“We believe we’ve put together a powerful group focused on economic issues, including corporate and community leaders, union leaders and all of their members,” O’Brien said. “Maintaining a good environment and pursuing economic development can both exist. We plan to become a public policy influence, pushing back against extreme positions to get to a place where our regional strategy touches all of our strengths and opportunities. We’re challenging Pittsburgh to seize this opportunity.”
“Its agenda becomes more urgent by the day,” said O’Brien, “because by comparison, a supply chain that relies on foreign competitors, including those countries that lack a commitment to protecting the environment while denying workers their basic rights and opportunities, can result in continued job loss, further economic uncertainty and harm to our shared environment. The Pittsburgh region can lead the country by displaying smart, nimble, strategic, and above all, bold actions now.”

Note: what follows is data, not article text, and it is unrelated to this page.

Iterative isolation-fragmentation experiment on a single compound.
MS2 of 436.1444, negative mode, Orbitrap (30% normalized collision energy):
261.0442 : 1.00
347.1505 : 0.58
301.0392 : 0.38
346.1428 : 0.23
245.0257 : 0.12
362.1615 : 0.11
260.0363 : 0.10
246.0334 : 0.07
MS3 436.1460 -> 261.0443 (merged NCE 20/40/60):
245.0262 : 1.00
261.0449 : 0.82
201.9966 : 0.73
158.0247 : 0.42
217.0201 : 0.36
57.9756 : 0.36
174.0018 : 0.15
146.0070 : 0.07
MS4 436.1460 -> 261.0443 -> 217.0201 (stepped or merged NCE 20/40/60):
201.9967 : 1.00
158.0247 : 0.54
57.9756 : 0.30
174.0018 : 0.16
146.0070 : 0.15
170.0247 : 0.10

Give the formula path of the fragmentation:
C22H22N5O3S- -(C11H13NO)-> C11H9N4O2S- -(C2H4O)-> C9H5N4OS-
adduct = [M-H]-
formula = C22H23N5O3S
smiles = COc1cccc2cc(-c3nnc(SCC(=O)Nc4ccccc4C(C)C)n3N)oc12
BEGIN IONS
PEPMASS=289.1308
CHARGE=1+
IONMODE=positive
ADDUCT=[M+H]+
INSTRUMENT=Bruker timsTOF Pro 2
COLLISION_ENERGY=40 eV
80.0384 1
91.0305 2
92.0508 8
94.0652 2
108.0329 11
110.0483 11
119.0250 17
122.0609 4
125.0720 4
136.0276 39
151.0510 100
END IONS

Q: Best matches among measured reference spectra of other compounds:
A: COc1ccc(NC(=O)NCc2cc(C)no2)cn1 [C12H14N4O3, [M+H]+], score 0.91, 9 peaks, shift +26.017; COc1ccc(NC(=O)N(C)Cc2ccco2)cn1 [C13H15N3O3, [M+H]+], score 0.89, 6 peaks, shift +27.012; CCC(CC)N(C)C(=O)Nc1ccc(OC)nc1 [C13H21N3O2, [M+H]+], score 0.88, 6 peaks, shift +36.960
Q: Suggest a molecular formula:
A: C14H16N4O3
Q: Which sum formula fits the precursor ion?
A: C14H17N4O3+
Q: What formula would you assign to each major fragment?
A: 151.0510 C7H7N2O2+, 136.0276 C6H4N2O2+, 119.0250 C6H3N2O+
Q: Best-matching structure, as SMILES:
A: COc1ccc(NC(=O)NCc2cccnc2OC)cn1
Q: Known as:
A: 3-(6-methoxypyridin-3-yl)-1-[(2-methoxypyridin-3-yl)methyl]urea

As such, the Pittsburgh Works agenda includes these main objectives:
“Promoting the traditional industries of the region – manufacturing, energy, construction and transportation – is the path to future growth,” said Jeff Nobers, Pittsburgh Works Executive Director. “Saying old-line industries have to go is a faulty assumption. Technology, healthcare, academia – these are important sectors, but a large metro area like Pittsburgh needs more than these to sustain widespread job growth and economic vitality. The steel collapse proved this, then the Marcellus Shale discovery accelerated our recovery.